We practice Shotokan karate, the style of martial arts developed by Grandmaster Funakoshi Gichin in Tokyo in the early 20th century. Funakoshi had been trained extensively in the martial arts of his homeland, Okinawa, and as a professional educator sought a platform through which he could introduce karate to the wider world.
During Funakoshi's lifetime he was recognized by the imperial Dai Nippon Budokai (the Great Japanese Martial Arts Association) and he formed the Shotokai (the Pine Waves Association) to teach his form of martial arts in Japan. Upon his death the Shotokai splintered. One faction of his students stayed in the Shotokai, some formed the Nihon Karate Kyokai (Japan Karate Association) and others became independent of both groups. A lot of ink has been spilled about the repercussions of this factionalization, but for our purposes let's stipulate that there were and there are great teachers in all of the factions.
Our direct Shotokan lineage bridges these groups. We have Shotokan teachers from both the Shotokai and JKA lineages in our history. We draw heavily on the karate brought to the US from Japan in 1960s by Teruyuki Okazaki. Master Okazaki, today one of the few true 10th dan in the world, had trained under Funakoshi in the Shotokai and had become a premier instructor of the JKA. He in turn founded the International Shotokan Karate Federation, one of the largest Shotokan groups in the world.
The ISKF was formed in America, but was still essentially a Japanese organization under exclusive Japanese leadership. In the 1970s there was a movement to democratize the leadership of karate organizations while maintaining the integrity of the art. In America, it was hoped, old rivalries could be forgotten and new friendships formed. One of the earliest attempts to build democratic governance structures in karate in America was through an organization called the Seishinkai (Pure Heart Association), which in time became the National Karate Jujitsu Union. In our lineage Master Al Gardner, a true master of Chinese martial arts and Shotokan karate, joined the NKJU. Master Gardner was a man of legendary skills. I hope someday to write a longer biography of his many achievements.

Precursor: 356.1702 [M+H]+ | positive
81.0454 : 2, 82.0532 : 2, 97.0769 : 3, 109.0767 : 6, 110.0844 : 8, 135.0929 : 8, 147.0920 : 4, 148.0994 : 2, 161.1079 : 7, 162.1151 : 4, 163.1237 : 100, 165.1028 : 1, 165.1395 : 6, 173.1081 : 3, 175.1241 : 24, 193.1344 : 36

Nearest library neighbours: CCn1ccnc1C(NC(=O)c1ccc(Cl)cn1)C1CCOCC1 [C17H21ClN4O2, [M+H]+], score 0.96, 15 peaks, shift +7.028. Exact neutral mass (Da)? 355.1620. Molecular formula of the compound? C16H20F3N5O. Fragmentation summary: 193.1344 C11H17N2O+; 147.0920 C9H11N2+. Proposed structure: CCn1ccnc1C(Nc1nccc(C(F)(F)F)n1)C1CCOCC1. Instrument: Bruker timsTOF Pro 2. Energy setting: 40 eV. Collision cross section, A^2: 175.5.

Al Gardner was a man of strong opinions and strong friendships. In the early 1990s, when the NKJU went through some turmoil, he joined a group of teachers to form the National Martial Arts Association. My teachers followed this path also affiliating with the NMAA.
In the following decades the fortunes of many traditional karate organizations have waxed and waned. A few years ago I rejoined the NMAA. Its leadership is very welcoming and I have a great deal of respect for its senior surviving teachers. However, in Maine the NMAA exists more as a concept than as a living organization. I am pleased to report, however, that its parent organization, the National Karate Jujitsu Union, is still around and with the recent appointment of Steven Johnson as the new director is actively growing. I am proud to be a new NKJU member.
So, "Where in the wide world of sports are we?" Well, we are where we have always been - on the dojo floor, practicing kihon, kata and kumite. We are traditional in our practice, but open to the best instruction we can find. We are a Shotokan karate school in Orono, Maine with a direct lineage in Shotokan karate through renowned master teachers and we are members of the NKJU.
Have questions? Please ask. And consider joining us for programming in traditional Shotokan karate-do.